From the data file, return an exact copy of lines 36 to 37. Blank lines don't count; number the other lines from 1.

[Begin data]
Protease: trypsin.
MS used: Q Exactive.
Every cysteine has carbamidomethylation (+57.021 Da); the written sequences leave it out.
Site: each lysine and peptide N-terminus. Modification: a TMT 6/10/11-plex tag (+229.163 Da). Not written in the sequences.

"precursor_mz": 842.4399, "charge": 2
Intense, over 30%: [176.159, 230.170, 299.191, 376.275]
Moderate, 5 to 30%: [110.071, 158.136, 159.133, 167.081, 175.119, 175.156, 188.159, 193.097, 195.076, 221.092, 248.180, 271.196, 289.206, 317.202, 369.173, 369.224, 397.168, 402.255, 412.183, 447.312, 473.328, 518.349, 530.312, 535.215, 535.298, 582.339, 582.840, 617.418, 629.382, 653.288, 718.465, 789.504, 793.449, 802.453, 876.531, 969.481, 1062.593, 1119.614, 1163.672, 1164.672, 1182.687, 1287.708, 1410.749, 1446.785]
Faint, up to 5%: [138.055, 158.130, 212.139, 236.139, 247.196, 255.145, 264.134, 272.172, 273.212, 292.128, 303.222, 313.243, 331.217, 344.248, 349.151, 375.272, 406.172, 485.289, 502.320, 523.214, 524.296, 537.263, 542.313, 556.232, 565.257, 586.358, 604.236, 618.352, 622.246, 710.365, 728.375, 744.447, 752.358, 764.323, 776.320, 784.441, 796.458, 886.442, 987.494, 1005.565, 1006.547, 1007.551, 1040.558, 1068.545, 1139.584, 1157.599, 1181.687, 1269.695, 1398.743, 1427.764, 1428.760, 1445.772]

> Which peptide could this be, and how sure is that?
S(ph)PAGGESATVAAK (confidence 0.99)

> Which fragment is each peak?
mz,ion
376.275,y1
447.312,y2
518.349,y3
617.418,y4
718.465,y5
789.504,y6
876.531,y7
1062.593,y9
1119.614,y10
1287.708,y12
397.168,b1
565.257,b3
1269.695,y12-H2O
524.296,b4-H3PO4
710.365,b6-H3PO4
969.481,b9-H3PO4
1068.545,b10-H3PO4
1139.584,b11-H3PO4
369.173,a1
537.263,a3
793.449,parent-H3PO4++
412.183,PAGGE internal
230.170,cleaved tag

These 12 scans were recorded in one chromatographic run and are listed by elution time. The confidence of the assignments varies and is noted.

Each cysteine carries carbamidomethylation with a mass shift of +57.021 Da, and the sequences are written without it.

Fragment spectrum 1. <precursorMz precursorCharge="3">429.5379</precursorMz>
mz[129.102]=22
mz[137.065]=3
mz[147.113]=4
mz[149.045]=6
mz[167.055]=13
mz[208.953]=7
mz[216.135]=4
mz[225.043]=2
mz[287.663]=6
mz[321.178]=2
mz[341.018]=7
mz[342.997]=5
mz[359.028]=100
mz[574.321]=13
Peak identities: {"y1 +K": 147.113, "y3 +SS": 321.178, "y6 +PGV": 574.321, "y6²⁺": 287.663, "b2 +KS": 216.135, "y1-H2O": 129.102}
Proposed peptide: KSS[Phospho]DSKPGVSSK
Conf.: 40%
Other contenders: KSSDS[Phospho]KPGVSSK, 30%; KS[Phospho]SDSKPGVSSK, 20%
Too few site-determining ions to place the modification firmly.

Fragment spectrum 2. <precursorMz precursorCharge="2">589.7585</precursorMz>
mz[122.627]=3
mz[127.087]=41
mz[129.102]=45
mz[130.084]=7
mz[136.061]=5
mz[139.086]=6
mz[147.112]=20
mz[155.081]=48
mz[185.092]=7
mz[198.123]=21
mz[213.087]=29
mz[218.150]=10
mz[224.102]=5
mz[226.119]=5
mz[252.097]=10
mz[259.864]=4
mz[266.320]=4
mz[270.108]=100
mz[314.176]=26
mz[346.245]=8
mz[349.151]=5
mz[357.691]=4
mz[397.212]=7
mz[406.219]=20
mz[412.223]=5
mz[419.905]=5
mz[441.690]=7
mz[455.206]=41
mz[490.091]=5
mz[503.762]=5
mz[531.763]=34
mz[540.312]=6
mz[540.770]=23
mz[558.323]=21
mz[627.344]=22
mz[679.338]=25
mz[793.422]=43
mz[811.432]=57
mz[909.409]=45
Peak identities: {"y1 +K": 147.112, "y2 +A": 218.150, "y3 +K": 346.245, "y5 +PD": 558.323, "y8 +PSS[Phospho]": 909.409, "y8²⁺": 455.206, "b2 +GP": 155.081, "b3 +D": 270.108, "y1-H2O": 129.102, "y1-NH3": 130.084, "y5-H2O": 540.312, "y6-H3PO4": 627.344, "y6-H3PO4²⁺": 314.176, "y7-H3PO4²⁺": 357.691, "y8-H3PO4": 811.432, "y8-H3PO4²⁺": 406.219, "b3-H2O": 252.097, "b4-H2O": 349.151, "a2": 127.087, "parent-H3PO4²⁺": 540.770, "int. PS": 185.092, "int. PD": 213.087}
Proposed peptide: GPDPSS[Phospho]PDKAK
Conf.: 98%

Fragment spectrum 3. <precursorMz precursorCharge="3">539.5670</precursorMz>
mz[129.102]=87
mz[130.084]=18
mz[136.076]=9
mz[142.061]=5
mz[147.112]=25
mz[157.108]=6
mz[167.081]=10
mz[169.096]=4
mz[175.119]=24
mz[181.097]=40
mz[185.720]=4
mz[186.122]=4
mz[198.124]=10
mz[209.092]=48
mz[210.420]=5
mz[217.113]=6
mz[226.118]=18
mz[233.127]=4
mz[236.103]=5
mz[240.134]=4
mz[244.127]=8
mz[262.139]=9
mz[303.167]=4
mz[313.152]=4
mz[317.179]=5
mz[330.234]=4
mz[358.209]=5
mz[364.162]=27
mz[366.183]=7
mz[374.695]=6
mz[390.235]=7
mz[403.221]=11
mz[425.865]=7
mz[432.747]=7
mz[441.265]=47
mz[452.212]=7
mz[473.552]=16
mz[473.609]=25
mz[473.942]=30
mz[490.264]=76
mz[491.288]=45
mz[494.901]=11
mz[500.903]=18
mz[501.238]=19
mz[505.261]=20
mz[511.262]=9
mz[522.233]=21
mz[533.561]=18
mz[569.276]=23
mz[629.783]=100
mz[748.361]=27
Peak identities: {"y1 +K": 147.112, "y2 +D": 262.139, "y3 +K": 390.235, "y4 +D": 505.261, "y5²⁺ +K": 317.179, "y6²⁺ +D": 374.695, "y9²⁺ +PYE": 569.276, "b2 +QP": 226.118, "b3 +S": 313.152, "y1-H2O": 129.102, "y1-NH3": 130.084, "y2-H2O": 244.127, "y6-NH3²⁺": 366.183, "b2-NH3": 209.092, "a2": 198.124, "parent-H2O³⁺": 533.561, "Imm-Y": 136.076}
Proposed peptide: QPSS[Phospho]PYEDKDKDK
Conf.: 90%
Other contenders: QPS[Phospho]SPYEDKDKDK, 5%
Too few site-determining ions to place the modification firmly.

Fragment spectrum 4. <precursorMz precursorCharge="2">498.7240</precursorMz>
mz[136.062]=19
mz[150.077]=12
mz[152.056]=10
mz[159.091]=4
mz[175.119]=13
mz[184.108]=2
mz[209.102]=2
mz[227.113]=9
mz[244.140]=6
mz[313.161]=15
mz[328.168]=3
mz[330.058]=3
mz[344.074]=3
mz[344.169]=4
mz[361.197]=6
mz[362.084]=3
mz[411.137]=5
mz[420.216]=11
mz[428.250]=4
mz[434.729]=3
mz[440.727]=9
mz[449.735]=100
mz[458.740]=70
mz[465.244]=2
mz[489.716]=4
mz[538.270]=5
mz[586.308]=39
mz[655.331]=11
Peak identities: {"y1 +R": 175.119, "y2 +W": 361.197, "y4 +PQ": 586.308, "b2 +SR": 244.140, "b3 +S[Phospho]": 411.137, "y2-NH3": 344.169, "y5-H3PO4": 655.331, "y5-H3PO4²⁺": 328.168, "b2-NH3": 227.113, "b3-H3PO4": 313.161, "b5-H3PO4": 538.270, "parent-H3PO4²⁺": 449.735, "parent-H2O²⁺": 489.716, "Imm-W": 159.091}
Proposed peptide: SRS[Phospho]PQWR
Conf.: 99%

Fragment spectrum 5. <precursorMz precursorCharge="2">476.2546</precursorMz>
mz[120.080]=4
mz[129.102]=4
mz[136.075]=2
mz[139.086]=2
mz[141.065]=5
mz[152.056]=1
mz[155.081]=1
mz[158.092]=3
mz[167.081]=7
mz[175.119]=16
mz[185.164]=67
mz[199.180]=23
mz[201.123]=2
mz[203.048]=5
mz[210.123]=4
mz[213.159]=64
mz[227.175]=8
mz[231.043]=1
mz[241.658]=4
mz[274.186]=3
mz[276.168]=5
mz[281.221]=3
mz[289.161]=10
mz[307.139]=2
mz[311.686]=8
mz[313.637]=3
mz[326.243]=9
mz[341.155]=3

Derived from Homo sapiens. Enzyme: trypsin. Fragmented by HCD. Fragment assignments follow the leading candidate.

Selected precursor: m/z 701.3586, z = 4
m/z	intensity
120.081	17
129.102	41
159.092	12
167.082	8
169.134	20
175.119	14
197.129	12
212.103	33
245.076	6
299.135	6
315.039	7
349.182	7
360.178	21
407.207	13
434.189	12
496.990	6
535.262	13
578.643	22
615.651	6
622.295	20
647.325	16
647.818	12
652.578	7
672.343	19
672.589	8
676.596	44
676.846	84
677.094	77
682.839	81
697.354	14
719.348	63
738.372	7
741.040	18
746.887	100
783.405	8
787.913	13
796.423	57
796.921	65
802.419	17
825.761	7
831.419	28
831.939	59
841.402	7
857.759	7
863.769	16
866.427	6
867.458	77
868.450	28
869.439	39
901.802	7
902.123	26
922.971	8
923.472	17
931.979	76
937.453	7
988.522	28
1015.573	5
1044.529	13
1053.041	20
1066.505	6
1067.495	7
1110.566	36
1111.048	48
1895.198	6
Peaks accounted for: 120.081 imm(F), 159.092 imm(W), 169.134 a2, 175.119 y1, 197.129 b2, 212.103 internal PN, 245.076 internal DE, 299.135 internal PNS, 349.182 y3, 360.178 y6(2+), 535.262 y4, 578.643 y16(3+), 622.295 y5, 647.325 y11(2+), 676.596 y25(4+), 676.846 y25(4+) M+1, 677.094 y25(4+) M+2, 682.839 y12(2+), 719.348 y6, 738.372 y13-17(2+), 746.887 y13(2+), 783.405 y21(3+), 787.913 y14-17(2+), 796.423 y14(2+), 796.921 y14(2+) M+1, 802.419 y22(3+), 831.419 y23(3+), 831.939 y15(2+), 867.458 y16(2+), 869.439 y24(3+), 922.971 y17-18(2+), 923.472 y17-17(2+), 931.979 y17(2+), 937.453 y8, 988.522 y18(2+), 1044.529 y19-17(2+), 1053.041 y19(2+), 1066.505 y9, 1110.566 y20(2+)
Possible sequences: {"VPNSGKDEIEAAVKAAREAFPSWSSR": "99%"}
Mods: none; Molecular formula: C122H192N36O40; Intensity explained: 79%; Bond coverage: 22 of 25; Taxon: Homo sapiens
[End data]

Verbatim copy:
These 12 scans were recorded in one chromatographic run and are listed by elution time. The confidence of the assignments varies and is noted.

Each cysteine carries carbamidomethylation with a mass shift of +57.021 Da, and the sequences are written without it.